BOB GARFIELD: This is On the Media. I'm Bob Garfield. A few weeks ago, President Bush kicked off the annual game of political football known as the budget process, unveiling a 2.57 trillion dollar spending proposal. It's only the first step. Now it goes to Congress, which will bat it around for a few months, with the help of the Congressional Budget Office. Meanwhile, the rest of us, with the help of a small cadre of Washington reporters, will try to make sense of what's going on. Joining us now is Douglas Holtz-Eakin, director of the CBO. Doug, welcome to the show.
DOUGLAS HOLTZ-EAKIN: It's a pleasure to be here.
BOB GARFIELD: Well, let's talk turkey, Doug. From reading the papers, I certainly know what to make of this proposal. It's very lean, or it's deficit-exploding, and it's true to the Republican cause of shrinking government, or the opposite - it's actually growing government. [LAUGHTER] I don't know what to make of it, based on what I've read.
DOUGLAS HOLTZ-EAKIN: [LAUGHS] All of those statements are true from a certain perspective. When the president puts out his budget, it assumes that every single part of his policies - every economic policy - every social policy - is enacted in whole. When the Congress looks at a budget, it begins with the Congressional Budget Office baseline, which assumes no changes in policy, which is to say, nothing that the president puts out has happened. Obviously, there's a great gulf between the two, and the delivery of the numbers by the press in a political environment is a very difficult challenge.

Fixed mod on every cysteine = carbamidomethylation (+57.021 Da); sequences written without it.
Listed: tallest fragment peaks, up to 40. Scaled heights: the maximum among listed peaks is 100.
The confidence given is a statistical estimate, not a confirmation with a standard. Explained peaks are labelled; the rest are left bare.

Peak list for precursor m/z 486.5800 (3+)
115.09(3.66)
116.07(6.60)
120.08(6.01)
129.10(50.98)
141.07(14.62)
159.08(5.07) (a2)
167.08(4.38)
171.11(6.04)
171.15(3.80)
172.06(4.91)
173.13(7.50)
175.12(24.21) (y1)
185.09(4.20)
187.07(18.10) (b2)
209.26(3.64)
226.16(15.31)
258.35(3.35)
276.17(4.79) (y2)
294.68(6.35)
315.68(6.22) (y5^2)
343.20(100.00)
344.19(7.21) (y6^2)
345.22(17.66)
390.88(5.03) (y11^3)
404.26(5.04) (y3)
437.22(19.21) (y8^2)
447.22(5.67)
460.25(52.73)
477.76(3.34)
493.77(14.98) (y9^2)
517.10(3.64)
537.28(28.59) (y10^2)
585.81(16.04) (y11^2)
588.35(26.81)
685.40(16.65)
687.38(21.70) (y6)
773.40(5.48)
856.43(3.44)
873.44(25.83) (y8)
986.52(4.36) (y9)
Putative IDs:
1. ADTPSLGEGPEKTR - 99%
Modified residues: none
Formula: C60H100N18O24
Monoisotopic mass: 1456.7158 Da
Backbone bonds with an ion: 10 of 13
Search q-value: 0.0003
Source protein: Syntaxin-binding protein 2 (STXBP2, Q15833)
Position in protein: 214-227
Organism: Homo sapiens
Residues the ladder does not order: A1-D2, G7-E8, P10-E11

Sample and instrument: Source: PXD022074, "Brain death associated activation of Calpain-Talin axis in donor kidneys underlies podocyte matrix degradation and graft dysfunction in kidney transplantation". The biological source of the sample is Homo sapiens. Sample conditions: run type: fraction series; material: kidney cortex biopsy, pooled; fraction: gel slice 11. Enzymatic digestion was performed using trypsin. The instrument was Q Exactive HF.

BOB GARFIELD: Well, if everybody's out there spinning, and none of the statistics that are cited by either side can be taken at face value, what is a press to do?
DOUGLAS HOLTZ-EAKIN: You can, in fact, try to come to terms with those numbers which are plausibly too large to be believed, those numbers which are ball park right, and those which are small enough to ignore, and get some sense of what's really on the table. In the current environment, I think the press has made it very clear that among the key elements of the budget picture right now are the costs of the war in Iraq and Afghanistan, where the money is not in the budget, but provided in the supplemental, so you've got to add that in somewhere - they've made it very clear that the president's approach is to keep a very tough line on a certain category of discretionary spending, which is non-defense, non-homeland security, annual appropriations, and I think they've made it very clear that that's not the whole budget picture.
BOB GARFIELD: A lot of reporters, to one degree or another are, because the budget itself is like several phone books thick, are using some of the aids provided magnanimously by the White House to cut through some of the detail into the heart of the budget. In relying on these materials, are they actually misrepresenting certain objective facts from the budget to their readers and viewers?